Source: NMHS Newsletter, August 1986

My sister Lena, brothers Ivan, Royal and I, were glad when Papa said that we could stay at Grandpa’s while he and Mama went to Wabash for the day.  “Grandpa’s,” was the farmstead of Mama’s parents, Isaac and Mary Frantz Cripe, three miles west of North Manchester.

Grandma and Aunt Edna welcomed us warmly and took us down to the kitchen-family room.  It was bake day and they were already working with the dough and other ingredients that by the alchemy of baking in their brick oven would become delicious bread, pies and cakes.

Grandpa grew wheat, harvested it with a binder pulled by three horses and threshed it with his own steam threshing rig.  He and sons John and David also threshed for most of the farmers in the area for many years.  With horses and wagon he hauled some wheat to the water-powered grist mill on Eel River at North Manchester where it was ground into flour and bran.  There were quite a few mills on Eel River seventy years ago.  Most farm families baked their own bread, frequently from their own wheat.

Grandma said, “Lena, bring your brothers; it is time to build a fire in the oven.”  This surprised Lena a bit.  She had always seen Mother build a fire in the firebox of our kitchen range when she did the baking—but in the oven??  We boys came running to see what Grandma wanted at the bakery twenty feet south of the southeast corner of the kitchen.  We learned that during cold weather Grandma baked in a kitchen range like ours, but that using the outdoor bakery during hot weather helped keep the house cool.

The oven was made of brick and shaped like an arched tunnel, three feet wide and four feet long, front to back.  There was an iron door at the front.  A stove pipe at mid-height of the back end had dampers so that the smoke could be directed into a chimney or into the back room where meat was smoked.  The oven floor was at table height and formed the top of the brick ash pit.

Grandma said, “Lena, roll up two sheets of that old paper for me.  Royal, bring some cobs from the basket.  Ivan, we need four sticks of wood from the cord, but not hickory; that is for smoking meat.  E.W., you may pull on that chain and hook the ring over this spike nail.  That opens the damper to the chimney so the fire can burn.”  Our parents and grandparents believed we should learn how to do things by working with them.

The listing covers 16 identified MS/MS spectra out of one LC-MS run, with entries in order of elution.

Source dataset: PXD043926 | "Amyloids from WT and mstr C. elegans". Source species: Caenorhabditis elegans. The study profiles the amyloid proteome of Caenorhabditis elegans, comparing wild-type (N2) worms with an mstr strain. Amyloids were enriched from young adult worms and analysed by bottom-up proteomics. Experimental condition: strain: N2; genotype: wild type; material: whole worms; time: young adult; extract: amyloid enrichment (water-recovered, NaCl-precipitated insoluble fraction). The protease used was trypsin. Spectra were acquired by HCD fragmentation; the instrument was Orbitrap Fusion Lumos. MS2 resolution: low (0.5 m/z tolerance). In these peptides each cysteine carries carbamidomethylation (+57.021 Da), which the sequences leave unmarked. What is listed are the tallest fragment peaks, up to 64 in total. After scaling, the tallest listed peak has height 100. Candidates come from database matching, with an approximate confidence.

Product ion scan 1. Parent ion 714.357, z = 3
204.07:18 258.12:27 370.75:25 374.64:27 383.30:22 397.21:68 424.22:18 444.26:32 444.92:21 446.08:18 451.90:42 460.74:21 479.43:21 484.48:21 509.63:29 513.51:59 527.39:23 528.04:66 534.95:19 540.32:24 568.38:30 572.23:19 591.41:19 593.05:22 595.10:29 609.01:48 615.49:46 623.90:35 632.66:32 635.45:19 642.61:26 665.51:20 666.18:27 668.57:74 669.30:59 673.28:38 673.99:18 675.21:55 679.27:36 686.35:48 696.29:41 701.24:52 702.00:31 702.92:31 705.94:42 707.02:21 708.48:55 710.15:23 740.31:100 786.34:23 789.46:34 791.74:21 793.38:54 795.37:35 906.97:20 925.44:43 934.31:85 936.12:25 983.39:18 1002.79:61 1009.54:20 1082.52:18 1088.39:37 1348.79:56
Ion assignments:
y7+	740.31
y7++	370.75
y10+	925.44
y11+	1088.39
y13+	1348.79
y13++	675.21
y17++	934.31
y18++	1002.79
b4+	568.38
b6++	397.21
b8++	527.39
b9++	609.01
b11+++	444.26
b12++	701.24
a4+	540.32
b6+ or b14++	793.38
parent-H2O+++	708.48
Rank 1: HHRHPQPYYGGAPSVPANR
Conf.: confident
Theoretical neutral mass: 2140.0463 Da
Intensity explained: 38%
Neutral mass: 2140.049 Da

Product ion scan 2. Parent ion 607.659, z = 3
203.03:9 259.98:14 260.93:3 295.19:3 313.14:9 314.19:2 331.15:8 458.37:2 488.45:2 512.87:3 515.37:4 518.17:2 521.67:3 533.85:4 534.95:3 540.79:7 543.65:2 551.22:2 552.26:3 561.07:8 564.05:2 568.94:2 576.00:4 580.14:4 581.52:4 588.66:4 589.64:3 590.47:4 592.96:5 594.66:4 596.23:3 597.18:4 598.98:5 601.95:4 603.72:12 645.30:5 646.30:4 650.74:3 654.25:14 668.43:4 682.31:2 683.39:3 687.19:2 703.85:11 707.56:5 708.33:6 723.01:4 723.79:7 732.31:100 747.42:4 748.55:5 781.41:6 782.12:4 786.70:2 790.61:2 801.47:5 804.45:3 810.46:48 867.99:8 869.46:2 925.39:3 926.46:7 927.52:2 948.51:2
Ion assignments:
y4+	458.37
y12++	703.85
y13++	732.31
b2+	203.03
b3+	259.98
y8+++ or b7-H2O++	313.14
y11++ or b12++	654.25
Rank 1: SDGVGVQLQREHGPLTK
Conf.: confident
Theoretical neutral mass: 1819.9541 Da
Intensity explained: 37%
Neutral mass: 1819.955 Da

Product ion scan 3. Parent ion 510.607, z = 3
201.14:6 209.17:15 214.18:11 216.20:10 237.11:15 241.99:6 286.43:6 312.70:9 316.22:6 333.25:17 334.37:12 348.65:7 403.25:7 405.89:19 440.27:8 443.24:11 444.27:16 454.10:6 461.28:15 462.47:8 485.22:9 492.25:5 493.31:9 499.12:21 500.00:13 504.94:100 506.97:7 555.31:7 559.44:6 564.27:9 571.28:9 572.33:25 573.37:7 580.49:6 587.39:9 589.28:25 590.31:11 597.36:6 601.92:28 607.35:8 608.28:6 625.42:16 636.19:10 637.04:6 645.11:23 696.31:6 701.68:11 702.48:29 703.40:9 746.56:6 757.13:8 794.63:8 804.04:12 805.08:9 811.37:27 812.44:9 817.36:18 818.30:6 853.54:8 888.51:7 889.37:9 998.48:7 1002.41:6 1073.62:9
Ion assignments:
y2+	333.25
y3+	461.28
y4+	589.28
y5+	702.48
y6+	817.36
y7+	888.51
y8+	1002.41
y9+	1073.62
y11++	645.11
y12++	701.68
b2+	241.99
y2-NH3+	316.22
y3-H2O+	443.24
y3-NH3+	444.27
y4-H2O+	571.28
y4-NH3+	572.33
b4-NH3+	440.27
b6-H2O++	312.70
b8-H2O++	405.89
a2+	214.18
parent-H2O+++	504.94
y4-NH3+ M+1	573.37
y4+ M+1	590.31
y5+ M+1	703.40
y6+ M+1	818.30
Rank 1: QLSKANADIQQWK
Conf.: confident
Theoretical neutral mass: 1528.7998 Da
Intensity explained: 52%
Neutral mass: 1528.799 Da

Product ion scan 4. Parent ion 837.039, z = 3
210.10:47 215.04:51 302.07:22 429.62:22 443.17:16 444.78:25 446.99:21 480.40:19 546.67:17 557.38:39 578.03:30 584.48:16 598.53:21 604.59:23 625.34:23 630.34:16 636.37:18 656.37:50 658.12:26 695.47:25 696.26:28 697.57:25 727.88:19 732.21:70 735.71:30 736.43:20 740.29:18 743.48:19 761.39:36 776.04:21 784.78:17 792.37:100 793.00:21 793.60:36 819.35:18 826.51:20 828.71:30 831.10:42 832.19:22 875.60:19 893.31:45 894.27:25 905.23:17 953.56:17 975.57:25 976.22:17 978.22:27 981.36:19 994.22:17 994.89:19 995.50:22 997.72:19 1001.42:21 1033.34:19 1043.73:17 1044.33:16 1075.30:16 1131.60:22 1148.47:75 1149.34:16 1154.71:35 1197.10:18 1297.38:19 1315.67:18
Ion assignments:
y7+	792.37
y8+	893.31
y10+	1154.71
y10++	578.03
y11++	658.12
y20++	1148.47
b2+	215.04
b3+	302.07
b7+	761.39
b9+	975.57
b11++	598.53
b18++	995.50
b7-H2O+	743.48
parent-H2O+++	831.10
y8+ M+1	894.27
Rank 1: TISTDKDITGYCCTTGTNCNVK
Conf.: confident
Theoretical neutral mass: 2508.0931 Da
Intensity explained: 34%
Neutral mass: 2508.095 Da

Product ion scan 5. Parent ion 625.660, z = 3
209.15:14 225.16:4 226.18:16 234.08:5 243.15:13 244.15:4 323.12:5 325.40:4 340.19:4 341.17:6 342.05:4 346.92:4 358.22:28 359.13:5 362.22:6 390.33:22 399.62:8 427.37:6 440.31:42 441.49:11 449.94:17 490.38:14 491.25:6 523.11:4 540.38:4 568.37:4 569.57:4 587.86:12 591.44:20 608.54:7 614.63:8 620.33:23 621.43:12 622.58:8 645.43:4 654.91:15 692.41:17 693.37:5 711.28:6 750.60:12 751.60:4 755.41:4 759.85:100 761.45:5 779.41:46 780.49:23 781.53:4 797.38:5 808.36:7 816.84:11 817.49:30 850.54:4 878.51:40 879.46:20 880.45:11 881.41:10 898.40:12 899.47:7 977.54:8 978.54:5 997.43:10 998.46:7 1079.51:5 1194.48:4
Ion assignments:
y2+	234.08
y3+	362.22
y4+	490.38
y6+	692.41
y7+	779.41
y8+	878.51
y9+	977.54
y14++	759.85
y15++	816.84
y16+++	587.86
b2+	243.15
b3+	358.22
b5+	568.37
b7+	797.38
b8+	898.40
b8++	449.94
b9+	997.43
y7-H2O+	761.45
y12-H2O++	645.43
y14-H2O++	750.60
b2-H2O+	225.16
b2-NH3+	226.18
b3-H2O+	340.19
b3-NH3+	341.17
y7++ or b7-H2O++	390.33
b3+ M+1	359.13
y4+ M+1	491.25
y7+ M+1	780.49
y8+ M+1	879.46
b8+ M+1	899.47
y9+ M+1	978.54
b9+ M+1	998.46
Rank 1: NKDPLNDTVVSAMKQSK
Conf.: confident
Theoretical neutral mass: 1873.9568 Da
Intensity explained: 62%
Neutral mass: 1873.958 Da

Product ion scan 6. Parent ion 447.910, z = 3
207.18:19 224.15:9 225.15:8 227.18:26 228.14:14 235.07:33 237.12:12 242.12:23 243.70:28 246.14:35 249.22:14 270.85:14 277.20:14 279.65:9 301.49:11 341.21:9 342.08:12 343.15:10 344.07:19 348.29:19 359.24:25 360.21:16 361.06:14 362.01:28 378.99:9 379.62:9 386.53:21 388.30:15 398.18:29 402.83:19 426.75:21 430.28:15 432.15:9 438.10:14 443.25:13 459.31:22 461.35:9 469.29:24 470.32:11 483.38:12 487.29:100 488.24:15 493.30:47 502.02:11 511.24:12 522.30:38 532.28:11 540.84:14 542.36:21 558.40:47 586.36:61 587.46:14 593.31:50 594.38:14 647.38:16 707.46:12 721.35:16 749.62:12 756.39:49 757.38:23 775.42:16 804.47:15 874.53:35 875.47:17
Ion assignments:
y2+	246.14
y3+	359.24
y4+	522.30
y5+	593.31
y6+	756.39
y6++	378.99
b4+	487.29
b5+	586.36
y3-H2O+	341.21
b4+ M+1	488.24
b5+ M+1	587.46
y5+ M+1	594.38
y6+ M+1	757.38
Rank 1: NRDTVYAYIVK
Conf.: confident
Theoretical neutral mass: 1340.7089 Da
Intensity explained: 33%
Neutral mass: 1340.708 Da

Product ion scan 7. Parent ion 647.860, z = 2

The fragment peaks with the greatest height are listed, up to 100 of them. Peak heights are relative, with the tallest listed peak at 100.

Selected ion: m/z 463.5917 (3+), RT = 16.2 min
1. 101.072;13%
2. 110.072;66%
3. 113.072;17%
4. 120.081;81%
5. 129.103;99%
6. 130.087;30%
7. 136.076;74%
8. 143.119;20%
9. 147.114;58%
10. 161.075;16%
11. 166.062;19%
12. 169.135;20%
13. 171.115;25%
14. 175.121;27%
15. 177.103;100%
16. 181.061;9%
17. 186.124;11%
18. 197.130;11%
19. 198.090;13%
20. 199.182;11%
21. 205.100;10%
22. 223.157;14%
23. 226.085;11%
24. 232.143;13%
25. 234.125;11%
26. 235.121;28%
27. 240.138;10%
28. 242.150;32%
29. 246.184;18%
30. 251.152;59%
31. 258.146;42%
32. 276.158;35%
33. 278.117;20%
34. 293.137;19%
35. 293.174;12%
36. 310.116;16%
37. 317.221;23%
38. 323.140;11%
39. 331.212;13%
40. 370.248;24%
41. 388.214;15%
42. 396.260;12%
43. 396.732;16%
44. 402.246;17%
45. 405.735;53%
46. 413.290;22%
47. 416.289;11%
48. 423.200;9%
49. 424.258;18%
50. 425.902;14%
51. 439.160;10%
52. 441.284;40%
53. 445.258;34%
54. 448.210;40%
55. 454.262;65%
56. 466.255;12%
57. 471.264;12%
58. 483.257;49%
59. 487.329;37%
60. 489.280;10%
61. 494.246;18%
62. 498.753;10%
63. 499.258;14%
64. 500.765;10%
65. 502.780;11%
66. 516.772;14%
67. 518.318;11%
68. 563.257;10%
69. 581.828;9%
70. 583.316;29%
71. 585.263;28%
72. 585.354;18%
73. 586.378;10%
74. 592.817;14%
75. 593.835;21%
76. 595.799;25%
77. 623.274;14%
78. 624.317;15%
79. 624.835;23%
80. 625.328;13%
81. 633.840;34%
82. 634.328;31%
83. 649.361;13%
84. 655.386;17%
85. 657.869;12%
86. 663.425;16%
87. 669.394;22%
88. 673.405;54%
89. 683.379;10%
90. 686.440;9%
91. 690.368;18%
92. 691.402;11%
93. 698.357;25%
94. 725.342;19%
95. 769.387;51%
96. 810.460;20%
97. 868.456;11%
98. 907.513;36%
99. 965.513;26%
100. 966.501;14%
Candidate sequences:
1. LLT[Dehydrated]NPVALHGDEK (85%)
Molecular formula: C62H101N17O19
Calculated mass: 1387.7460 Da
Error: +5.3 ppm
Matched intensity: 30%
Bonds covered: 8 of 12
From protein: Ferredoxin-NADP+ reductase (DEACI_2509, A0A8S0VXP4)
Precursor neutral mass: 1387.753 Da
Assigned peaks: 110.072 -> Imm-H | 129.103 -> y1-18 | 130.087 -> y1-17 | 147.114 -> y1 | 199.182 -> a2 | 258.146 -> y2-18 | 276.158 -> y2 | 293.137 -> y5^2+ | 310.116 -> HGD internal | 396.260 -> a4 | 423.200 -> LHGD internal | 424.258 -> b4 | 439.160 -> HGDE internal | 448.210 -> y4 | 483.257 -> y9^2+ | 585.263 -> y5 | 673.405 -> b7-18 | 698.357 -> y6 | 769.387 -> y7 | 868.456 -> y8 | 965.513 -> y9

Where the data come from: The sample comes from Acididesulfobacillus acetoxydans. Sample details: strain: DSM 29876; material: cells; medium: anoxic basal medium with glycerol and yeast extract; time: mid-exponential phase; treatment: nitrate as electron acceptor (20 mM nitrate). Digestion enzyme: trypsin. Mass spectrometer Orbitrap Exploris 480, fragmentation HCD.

Yes, she really did build the fire inside the oven.  She adjusted the sliding damper in the door to give air to the fire and explained that she would return later and push the fire together, so all the wood would burn.  “When the fire is finished, we can bake,” she said.  “You can play now.  When you hear this hand bell, come and see how we do it.”

We boys were ready for action, but where should we go first?  There were many tempting options—Grandpa’s steam powered sawmill forty rods east of the house, the blacksmith shop, the steam engine and the threshing machine, the spring house, the big red bank barn, the two-story squared log house by the west spring where Grandma lived as a girl and the three-story brick house itself.  We were playing in the barn when we heard the bell.

The oven was built into the north end of the bakery, facing the kitchen.  The roof and brick floor extended five feet beyond it for more protection.  The women now placed the things to be baked on shelves beside the oven.  A small trap door in the oven’s floor was opened and the ashes pushed down into the ash pit.  What looked like a wide wooden boat paddle was now put to use.  They could place two pans of bread, or one pie, on it and push them into the oven, slide them off and nudge each pan into the right spot.  They knew just where the bread should be placed and where a cake or pie would bake the best.  The heat radiating down from the hot walls and arched top of the oven was ideal for baking.

Aunt Edna said, “Let me show you our smokehouse.”  A door at the right and a small passage-way led behind the oven to a 10 x 10 foot room.  The walls and floor were of brick and a shallow pit down the center made a safe place for a wood fire.  Hickory was used for the fine flavor it gave to meat.  Two 3 x 8-inch beams on edge six feet above the pit, had meat hooks from which hams, shoulders, slabs of bacon and stuffed sausage could be hung for smoking after the late fall butchering.  Two hams and some sausage were hung there, very brown and smelling very good.

We were on hand again when the oven was opened.  The mingled odors of hot, freshly baked bread, pies and cakes were something for a child to remember.  So was our afternoon snack, enjoyed that day, in the cool summer dining room.  Each had a slice of that bread, just out of the oven, with butter and applebutter on it, plus a glass of cool whole milk, all produced on that farm.  To paraphrase a popular song, “Thank God, I was a country boy.”